From left, Vanessa Lougheed, Ph.D., and the students in her Aquatic Ecology Lab – Christina Hernandez, master’s student in environmental science; Francisco Reyes, who graduated in December with a bachelor’s degree in environmental science; and Christian Andresen, Ph.D. candidate in environmental science and engineering – take a break from their work revisiting historic research sites last sampled in the 1970s. Their goal was to determine how arctic tundra pond environments have changed with climate warming during the past 40 years.
“How many people get to be in the presence of a polar bear, witness the traditions of the arctic indigenous people or see the frozen ground you walk on top of thaw and deteriorate? I remember reading about the arctic tundra, the permafrost, the sea ice and the freezing temperatures when I was a child, but to grow up and have the opportunity to live there and witness such a rapidly changing world is humbling and life changing.”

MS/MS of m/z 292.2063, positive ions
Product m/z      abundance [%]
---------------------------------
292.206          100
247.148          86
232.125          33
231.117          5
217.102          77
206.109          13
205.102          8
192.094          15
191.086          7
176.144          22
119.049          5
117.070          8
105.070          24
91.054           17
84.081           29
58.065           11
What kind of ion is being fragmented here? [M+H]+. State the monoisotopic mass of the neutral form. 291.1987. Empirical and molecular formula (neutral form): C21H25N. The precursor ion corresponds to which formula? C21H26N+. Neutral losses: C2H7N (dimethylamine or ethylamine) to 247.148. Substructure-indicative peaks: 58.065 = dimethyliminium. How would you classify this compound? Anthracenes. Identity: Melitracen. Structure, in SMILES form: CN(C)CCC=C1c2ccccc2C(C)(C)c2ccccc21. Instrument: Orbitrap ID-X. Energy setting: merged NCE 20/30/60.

Francisco Reyes, ’11 (B.S., environmental science)
“With modern scientific studies documenting drastic environmental changes, it is no surprise that the Arctic has been the focus for scientific research in the past few years. I personally have had the opportunity to be a part of some of this research and experience firsthand some of these changes and the effects it has had on the local arctic tundra plant communities in northern Alaska. Being able to live among the native Alaskan communities and learn their culture has also had a tremendous impact on me.”
Sergio Vargas, Ph.D. candidate in environmental science and engineering.